"When a Man Loves a Woman"
The Mysteries of Love, Lesson One
When you get right down to it, every truly important bit of life wisdom can be found on a well-stocked jukebox. Wanna know what love is? Dial up "When a Man Loves a Woman," the first single from Alabama-born soul singer Percy Sledge. It's an excellent lesson in what it means to be devoted to somebody. Hear it just once and you know Sledge, a former hospital orderly, is speaking from experience—about spending his last dime and putting up with all manner of mistreatment just to hold on to what he's got.
Sledge has said that he carried around the refrain for years before the song was written, and it's easy to see why: It's a melody made for pleading, a graceful rainbow arc that holds all the romance (and concomitant distress) a singer can muster. The famed Atlantic Records producer Jerry Wexler once described it as "a holy love hymn," and certainly Sledge's edge-of-tears performance has lots to do with that: He's not singing to entertain. He's testifying.
"When a Man Loves a Woman" was among the first Southern soul singles to reach the top of the pop charts; it utterly typifies the region's magical gritty aura. Though Sledge wrote most of the tune, because he wasn't savvy about the music business, he gave away song credit to two backing musicians who'd helped him refine the piece. Following its success, Sledge recorded a string of albums and successful singles for Atlantic; these are spirited affairs, invested with the unshakable sincerity that defines this gem. If the subsequent works are less prominent in the Great Big Jukebox of Knowledge, that's probably because "When a Man Loves a Woman" says so much.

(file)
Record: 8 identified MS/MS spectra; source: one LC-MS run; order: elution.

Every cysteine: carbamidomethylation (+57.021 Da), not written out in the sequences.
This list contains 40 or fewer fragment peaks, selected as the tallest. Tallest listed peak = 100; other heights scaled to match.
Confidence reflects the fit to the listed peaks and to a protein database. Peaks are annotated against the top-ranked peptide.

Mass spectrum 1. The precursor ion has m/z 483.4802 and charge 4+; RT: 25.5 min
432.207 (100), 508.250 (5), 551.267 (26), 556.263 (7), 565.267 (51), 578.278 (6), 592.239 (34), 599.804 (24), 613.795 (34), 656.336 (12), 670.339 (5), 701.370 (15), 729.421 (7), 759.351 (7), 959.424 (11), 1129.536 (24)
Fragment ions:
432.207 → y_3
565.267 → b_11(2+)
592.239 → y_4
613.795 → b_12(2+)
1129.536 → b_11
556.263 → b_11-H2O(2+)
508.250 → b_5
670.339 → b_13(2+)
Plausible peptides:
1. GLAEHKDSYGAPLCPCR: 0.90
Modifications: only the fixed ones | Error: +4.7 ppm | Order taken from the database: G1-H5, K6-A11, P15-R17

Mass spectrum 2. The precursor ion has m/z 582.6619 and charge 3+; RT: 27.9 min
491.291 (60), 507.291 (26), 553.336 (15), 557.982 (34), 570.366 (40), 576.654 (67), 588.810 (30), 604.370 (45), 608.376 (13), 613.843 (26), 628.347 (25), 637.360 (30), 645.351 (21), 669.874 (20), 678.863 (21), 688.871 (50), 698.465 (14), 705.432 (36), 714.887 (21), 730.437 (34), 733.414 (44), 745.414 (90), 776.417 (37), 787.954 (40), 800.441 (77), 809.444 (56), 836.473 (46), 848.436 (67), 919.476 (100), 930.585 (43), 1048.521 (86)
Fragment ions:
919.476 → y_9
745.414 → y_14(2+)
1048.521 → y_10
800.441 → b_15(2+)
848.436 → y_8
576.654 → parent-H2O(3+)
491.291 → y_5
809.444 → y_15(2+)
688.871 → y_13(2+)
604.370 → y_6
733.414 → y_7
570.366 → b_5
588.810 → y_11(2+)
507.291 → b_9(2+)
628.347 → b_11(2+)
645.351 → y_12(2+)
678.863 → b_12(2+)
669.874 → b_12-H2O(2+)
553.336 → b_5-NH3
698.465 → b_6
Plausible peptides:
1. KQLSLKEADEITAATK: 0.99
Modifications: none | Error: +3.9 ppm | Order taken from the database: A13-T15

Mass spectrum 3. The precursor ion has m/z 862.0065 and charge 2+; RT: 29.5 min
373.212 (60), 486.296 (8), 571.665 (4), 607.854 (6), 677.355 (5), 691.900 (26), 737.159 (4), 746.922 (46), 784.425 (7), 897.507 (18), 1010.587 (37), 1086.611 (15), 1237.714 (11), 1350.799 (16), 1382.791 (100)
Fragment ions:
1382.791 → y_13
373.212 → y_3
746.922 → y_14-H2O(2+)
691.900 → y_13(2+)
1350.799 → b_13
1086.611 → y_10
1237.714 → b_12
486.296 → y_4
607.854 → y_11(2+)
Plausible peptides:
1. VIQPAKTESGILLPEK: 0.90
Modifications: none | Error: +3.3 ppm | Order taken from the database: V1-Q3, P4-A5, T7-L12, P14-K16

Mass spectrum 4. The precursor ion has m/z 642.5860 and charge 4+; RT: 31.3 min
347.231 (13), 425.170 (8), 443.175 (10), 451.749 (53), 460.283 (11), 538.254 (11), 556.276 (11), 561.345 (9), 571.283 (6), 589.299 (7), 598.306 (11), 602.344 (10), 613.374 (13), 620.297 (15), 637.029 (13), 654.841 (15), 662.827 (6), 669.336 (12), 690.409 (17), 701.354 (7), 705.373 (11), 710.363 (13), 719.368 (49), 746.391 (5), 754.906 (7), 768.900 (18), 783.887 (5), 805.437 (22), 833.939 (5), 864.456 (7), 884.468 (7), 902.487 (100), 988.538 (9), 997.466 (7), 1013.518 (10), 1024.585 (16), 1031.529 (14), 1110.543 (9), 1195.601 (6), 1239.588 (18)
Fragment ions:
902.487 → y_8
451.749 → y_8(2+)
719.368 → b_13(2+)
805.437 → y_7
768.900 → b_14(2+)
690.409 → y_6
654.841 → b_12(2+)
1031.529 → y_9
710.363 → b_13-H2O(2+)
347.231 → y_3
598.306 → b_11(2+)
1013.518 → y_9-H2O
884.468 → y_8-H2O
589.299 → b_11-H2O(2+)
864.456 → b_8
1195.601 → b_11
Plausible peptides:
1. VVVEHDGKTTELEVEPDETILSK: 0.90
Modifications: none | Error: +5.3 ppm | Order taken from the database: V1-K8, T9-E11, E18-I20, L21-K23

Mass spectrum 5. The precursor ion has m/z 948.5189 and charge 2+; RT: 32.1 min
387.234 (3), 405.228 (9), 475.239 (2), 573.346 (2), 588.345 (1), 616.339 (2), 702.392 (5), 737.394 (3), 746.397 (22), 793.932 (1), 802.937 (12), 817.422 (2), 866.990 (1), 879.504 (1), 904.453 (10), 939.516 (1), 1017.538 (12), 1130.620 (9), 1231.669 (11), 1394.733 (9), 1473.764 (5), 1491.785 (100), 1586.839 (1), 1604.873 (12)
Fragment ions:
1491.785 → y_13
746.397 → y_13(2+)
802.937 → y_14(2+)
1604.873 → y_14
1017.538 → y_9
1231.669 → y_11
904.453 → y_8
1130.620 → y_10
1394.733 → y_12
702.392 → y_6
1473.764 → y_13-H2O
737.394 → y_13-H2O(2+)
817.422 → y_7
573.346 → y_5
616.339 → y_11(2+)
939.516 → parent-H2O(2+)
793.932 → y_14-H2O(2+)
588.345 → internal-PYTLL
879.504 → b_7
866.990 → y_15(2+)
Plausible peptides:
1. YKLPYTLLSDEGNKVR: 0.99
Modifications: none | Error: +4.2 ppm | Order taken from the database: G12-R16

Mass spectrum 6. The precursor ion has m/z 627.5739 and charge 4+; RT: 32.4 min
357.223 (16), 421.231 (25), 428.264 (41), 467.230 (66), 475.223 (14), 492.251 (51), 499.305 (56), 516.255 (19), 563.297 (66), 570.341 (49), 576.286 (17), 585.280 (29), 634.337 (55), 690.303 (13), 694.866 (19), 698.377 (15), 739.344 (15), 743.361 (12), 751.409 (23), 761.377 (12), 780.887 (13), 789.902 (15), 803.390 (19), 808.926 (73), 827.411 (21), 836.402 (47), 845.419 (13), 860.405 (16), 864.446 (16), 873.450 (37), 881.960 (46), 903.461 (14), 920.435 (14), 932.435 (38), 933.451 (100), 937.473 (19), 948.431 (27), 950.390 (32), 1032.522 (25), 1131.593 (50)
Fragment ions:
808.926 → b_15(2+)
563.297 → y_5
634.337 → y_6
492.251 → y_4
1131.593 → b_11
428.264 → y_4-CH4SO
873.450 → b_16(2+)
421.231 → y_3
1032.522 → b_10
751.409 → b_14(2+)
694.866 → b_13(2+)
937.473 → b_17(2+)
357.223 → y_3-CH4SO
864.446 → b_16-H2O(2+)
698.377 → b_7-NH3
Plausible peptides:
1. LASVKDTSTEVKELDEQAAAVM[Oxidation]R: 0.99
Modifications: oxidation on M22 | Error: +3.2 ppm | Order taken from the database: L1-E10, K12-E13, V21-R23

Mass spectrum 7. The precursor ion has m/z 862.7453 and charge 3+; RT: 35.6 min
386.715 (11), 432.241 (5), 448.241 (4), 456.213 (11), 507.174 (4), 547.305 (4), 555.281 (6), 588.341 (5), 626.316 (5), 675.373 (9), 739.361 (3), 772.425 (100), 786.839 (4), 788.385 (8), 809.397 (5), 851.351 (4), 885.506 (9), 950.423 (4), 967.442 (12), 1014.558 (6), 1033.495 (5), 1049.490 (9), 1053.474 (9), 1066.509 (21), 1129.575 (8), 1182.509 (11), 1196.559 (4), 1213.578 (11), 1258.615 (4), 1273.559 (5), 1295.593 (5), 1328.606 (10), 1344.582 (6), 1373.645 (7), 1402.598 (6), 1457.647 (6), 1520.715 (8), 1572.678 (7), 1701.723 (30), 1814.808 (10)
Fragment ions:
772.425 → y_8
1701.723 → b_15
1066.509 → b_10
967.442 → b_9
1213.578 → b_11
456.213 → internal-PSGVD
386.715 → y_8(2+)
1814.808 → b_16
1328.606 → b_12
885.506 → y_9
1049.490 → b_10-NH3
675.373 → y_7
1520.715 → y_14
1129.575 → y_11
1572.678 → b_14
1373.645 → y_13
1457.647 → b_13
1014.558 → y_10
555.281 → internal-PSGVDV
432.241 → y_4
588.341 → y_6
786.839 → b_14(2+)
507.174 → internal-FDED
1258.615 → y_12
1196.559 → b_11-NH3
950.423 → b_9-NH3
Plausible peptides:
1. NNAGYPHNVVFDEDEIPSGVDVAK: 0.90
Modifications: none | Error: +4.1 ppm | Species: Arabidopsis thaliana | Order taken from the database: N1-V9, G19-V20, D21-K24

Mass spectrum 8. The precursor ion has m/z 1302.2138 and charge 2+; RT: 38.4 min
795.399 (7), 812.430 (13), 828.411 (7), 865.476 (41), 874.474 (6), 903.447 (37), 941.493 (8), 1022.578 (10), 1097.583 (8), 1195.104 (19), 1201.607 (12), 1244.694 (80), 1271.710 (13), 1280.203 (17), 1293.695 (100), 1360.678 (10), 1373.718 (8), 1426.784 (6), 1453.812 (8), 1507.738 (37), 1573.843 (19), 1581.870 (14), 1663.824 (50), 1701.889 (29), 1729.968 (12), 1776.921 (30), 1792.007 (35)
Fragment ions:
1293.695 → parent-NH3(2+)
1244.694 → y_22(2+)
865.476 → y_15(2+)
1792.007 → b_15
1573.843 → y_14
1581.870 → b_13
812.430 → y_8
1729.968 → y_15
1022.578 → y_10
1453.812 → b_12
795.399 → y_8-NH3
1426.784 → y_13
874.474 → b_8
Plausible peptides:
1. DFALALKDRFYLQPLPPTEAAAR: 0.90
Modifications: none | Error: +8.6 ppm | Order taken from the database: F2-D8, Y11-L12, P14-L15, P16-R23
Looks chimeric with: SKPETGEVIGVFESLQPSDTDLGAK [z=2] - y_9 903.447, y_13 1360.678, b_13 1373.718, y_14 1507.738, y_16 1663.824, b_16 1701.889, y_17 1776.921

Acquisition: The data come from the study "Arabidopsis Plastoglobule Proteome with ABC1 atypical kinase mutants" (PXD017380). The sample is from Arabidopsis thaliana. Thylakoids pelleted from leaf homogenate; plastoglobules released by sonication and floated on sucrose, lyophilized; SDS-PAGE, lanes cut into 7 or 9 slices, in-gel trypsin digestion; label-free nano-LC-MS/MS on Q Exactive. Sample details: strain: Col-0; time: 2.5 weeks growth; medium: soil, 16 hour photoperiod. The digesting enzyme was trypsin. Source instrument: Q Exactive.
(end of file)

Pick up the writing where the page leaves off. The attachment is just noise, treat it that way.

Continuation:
Released: 1966, Atlantic
Appears On: When a Man Loves a Woman; It Tears Me Up: The Best of Percy Sledge
Next Stop: Otis Redding: Otis Blue
Book Page: 712